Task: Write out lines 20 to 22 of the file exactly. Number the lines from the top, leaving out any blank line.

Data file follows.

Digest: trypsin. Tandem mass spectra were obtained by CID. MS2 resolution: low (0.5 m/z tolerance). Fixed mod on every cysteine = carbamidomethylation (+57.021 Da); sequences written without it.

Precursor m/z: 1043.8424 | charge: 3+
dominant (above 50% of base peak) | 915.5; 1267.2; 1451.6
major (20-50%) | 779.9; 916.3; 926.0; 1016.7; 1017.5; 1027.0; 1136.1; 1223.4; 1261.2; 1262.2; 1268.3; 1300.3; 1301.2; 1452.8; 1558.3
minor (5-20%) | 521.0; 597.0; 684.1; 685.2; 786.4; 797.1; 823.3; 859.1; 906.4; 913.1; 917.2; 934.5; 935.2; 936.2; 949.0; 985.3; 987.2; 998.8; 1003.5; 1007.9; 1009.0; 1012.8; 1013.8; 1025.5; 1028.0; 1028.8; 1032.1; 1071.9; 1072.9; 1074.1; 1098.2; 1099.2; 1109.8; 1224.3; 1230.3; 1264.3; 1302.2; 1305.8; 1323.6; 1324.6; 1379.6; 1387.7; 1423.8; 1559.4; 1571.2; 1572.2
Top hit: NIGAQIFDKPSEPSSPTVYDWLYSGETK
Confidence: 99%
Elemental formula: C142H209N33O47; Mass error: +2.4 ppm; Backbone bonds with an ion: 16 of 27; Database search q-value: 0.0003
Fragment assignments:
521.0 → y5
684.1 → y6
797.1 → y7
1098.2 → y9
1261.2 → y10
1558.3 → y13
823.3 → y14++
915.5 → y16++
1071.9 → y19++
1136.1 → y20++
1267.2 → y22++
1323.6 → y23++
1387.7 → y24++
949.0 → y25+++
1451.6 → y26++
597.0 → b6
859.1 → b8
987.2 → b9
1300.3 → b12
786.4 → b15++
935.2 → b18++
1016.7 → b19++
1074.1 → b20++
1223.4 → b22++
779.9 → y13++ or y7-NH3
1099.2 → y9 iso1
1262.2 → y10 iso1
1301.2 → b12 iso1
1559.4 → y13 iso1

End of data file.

1267.2 → y22++
1323.6 → y23++
1387.7 → y24++